"Only with trust, faith, and support can the woman allow the birth experience to enlighten and empower her. Women’s strongest feelings, in terms of their birthings, positive and negative, focus on the way they were treated by their caregivers."
Annie Kennedy & Penny Simkin
As many of you know, I completed my training in August 2020. Only a few short weeks after, a mutual friend of mine posted that she was expecting her second baby. I immediately reached out and offered my services, and she happily obliged!
Alexandra (Alley) was very early in her pregnancy when she hired me, so we had plenty of time to connect and establish a relationship. She was actually my very first client to hire me, so we will always have a special connection.
Throughout our prenatal visits, it became clear to me that Alley wanted to have some more "say" in her next birth than she did with her first. We went over her birth history and the fact that she had very little time to process her first birth, her daughter's.
She expressed that she wanted to avoid an epidural, allow herself to go into labor naturally, and allow for delayed cord clamping. As we all know, pregnancy itself is unpredictable and Alley had a pregnancy that was full of unexpected events. By the time she was due to deliver in April, she decided to have an induction-but baby boy was breech.
We went over several Spinning Babies exercises that I had her doing every morning and evening. The morning of her induction, he had finally turned head down! The nurse wrapped her belly in a binder and had her laying upright to make sure he stayed head down. I arrived at the hospital around 7 a.m. and she elected to have the epidural from the start. They began her Pitocin and she slowly allowed her body to progress.
A few hours after the binder placement, her nurse decided to take it off as she was confident that the baby wouldn't turn again. She was able to switch sides and for a while, I had her resting with a peanut ball between her legs.
As I say in every birth story, birth is unpredictable. When Alley was having severe pain with her contractions even with the epidural, I could tell something wasn't right. Unbeknownst to Alley, she metabolizes medicine very quickly. This meant that the epidural(s) were not working. Even after several doses, she was still feeling the pain of every contraction. Though this is rare, it was reality for Alley and Matt.
But nevertheless, we rode the waves of pain one contraction at a time. In the room, you could hear the slow music of Christian songs that I had specially created for Alley in those painful moments. She knew she'd meet her baby soon-but it was exhausting and excruciating.
All of the labor tools were out, the lights were dimmed, and the music was softly playing. I stood by Alley's side through each contraction, breathing her through every second.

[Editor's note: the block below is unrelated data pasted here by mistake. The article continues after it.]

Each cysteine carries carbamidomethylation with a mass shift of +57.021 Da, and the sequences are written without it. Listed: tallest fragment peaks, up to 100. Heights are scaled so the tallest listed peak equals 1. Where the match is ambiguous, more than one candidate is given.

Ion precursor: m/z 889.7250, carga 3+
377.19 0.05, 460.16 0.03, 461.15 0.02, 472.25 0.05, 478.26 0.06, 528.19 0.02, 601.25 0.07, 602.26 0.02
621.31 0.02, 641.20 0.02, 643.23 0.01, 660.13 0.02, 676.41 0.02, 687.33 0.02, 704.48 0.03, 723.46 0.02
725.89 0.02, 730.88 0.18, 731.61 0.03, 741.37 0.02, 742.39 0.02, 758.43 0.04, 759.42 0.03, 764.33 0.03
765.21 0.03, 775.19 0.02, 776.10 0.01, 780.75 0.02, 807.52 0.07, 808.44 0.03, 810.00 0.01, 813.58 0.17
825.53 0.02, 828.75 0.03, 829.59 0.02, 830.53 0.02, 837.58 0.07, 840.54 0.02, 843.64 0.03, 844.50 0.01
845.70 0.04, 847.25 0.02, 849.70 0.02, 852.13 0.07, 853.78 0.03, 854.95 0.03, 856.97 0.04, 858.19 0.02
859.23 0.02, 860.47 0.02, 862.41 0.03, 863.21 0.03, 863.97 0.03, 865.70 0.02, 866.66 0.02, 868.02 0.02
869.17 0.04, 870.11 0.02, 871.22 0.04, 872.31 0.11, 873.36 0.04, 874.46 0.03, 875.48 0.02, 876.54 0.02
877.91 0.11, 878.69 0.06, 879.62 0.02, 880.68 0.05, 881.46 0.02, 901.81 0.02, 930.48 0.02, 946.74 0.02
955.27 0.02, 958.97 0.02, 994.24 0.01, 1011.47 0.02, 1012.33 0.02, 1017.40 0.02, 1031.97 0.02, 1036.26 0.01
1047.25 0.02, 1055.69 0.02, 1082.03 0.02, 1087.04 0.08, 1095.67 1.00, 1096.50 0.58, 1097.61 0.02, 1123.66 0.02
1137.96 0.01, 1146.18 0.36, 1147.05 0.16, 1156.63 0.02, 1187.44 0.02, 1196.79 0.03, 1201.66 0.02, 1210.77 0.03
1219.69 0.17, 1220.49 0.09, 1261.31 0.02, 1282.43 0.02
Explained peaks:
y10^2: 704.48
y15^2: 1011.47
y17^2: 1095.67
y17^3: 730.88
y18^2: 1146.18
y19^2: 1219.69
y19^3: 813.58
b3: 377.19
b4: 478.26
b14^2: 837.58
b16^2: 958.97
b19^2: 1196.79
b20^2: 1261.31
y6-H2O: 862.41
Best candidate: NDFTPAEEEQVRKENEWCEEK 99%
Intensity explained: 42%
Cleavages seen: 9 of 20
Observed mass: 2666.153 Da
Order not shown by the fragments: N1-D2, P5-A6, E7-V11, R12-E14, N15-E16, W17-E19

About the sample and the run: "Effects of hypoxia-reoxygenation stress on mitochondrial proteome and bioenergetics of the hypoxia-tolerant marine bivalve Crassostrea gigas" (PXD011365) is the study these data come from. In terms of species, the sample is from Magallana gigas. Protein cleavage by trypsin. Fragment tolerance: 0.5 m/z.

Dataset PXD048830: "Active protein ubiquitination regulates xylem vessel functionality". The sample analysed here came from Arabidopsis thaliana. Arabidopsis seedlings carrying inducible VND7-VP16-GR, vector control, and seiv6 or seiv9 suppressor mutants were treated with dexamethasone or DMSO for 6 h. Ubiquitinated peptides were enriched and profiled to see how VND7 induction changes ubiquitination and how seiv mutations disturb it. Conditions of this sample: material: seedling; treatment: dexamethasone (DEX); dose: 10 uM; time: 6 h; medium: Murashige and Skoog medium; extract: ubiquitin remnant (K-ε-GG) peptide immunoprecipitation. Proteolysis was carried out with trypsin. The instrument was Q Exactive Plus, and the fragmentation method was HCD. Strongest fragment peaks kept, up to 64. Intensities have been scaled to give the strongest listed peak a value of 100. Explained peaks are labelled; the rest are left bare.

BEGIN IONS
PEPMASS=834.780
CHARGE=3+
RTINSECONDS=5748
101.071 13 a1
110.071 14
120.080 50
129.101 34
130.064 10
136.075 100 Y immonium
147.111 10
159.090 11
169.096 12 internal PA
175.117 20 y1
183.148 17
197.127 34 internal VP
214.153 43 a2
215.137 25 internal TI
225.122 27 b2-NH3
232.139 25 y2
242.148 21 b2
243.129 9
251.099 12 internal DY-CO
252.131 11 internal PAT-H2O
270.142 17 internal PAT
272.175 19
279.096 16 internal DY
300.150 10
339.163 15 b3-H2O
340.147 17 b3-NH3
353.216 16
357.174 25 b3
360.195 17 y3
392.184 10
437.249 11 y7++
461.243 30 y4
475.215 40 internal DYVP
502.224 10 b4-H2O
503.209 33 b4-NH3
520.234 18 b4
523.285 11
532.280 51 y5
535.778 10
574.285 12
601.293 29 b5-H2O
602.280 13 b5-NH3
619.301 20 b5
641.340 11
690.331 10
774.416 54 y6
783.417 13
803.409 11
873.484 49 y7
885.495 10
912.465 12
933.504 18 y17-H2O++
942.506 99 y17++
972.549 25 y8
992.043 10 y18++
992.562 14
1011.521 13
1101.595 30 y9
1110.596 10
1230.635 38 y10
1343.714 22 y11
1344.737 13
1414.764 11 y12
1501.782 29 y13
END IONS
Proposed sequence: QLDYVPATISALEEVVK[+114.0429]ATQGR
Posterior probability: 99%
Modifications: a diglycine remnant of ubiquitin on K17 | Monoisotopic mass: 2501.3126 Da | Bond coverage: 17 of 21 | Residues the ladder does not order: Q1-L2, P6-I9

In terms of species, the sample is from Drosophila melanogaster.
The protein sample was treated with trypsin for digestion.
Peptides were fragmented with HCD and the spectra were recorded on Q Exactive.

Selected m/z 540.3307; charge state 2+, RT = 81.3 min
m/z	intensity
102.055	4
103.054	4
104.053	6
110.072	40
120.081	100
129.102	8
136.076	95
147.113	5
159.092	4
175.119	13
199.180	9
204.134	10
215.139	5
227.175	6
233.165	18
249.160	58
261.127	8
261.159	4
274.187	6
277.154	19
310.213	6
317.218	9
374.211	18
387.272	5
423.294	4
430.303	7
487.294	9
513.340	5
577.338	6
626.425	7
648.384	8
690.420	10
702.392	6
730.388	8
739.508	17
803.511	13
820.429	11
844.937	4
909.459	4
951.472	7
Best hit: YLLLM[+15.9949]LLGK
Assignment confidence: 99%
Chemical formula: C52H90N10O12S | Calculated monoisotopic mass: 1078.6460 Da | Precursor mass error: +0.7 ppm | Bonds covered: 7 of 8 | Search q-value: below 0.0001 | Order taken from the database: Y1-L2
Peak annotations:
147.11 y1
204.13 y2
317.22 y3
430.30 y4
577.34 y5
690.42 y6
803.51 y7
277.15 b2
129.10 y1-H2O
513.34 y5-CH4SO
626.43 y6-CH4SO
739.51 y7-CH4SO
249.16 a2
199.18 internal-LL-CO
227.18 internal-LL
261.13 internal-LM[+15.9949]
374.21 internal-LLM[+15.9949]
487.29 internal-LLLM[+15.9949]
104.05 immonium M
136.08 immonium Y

Around 7 p.m., the new night shift nurse and OB came in to introduce themselves. The OB on call was unable to perform a cervical check, so the nurse helped Alley breathe through a contraction while explaining what would happen next. The next half hour or so, I could tell her contractions were much closer together and her voice of pain changed. There's a certain tone that women have when they are closer than ever to meeting their baby. But one phrase solidified my thoughts.
"Kristina, I need to push. Now."
When I heard her say that, I knew time was of the essence. I immediately had her husband call the nurse, who hurried in. I guided Alley through some breathing to distract her from pushing until the doctor could come in. The nurse called and called, but no one would answer. The more time passed, the more Alley's body was ready to bring life.
I could see the baby's head crowning, even though Alley wasn't in typical birthing position, so I quickly held her legs back and told the nurse to hurry, because as a doula, catching a baby is not necessarily in my scope.
Right as the nurse got ahold of Alley's leg, her baby boy decided he wasn't waiting. At around 8:20 p.m. on April 27, Jason Charles was born. And he was waiting for no one.
The nurse placed Jason on Alley's chest right as the doctor came in. Alley got to enjoy plenty of sweet moments with Jason on her chest and had plenty of time to delay clamping his cord. Her husband, Matt, cut his cord while Jason was laying on Alley's chest.
After all the tests were performed, Matt wanted to sit with Alley alone for a while, as she was cleaned up. So, I got the pleasure of holding sweet Jason. And boy-was he cute.
Jason is close to 3 months old now, but he is still a ham.
And again, I remind you-women are powerful. Birth is beautiful. That is all.